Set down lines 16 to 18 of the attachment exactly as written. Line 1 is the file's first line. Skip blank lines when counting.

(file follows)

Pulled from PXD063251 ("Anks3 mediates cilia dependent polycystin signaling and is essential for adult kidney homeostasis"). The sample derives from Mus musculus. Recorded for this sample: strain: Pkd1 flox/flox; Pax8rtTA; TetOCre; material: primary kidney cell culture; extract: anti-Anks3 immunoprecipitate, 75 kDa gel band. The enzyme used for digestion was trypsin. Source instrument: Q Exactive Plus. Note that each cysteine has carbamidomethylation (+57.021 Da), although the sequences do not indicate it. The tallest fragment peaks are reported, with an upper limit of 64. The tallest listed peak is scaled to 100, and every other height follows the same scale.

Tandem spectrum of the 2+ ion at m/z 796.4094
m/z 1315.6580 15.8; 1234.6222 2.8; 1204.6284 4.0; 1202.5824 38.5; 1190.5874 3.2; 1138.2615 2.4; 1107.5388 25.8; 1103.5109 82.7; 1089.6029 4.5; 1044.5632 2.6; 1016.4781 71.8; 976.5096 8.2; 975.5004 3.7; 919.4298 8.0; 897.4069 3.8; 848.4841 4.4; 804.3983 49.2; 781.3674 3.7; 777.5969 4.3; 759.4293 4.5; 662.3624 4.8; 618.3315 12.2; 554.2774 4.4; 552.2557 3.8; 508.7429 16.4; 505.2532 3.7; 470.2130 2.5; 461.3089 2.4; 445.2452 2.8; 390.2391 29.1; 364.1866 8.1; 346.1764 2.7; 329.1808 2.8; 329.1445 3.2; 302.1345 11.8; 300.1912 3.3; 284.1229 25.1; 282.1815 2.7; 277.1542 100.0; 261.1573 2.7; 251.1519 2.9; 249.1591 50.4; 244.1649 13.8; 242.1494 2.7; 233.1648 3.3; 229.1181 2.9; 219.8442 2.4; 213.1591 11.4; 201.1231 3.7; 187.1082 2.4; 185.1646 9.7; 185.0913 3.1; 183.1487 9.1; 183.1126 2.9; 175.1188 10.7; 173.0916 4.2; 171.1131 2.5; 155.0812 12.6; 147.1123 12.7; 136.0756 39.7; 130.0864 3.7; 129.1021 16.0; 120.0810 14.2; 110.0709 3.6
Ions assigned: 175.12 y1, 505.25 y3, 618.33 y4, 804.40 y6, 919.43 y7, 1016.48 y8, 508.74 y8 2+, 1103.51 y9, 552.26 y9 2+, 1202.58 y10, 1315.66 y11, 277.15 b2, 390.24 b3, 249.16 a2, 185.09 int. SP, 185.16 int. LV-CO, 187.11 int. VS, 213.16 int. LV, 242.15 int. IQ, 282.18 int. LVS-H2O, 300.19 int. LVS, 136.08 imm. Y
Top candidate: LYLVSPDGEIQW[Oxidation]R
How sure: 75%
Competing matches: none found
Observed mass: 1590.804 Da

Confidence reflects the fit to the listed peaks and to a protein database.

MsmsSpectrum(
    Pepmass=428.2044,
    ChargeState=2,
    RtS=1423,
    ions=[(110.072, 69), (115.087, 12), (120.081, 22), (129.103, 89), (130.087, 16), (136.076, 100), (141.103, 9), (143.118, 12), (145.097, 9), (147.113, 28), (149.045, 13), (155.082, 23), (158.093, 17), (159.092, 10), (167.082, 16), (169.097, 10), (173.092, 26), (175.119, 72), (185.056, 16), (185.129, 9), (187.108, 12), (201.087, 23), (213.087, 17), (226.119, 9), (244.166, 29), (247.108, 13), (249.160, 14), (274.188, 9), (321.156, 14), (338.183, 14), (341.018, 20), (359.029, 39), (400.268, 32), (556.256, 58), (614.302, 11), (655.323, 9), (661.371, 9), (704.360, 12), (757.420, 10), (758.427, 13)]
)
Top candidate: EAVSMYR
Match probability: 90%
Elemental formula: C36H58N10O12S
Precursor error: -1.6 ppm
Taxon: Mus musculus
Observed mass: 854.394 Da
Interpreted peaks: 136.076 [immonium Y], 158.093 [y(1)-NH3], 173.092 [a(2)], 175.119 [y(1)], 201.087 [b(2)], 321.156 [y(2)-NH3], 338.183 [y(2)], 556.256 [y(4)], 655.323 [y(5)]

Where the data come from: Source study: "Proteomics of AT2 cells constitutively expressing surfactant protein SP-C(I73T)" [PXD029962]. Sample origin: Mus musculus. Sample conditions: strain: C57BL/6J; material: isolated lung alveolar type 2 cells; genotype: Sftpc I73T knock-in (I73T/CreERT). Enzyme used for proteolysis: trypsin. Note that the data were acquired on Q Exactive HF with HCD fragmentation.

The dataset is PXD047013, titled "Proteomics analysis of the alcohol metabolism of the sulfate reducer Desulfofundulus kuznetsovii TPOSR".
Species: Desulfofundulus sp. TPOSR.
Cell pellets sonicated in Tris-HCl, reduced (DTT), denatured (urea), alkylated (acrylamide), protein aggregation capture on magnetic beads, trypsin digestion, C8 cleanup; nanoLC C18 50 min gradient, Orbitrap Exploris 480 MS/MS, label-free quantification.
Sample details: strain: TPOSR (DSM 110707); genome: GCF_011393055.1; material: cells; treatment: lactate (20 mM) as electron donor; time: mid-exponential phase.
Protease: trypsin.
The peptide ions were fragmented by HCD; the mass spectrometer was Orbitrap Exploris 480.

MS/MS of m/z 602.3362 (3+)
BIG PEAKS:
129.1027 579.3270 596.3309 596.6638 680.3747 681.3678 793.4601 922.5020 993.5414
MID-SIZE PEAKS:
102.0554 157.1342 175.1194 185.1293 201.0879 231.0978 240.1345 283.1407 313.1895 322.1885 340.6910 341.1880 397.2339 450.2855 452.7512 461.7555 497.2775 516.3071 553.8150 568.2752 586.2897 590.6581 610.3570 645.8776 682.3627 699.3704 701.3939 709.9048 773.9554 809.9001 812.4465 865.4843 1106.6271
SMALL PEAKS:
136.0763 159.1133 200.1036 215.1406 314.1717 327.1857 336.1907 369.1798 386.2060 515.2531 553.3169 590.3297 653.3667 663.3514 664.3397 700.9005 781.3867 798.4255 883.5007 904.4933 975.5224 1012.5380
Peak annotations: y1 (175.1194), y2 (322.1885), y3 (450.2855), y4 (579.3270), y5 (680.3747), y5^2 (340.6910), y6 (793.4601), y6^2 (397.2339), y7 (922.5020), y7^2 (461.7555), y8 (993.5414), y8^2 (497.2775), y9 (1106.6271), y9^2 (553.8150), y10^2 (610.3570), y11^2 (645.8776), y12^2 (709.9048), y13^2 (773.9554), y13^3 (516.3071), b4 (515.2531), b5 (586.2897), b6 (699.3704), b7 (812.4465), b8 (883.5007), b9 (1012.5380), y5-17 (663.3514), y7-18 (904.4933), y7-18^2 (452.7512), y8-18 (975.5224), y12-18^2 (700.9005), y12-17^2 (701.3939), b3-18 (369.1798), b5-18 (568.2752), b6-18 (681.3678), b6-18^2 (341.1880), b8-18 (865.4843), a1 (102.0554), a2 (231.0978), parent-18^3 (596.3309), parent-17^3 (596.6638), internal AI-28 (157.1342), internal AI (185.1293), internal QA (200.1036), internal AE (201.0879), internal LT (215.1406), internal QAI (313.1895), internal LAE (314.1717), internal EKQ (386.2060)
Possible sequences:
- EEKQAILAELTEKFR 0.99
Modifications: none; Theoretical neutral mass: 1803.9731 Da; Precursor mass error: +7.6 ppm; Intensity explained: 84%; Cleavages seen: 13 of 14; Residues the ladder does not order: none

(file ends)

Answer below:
Top candidate: EAVSMYR
Match probability: 90%
Elemental formula: C36H58N10O12S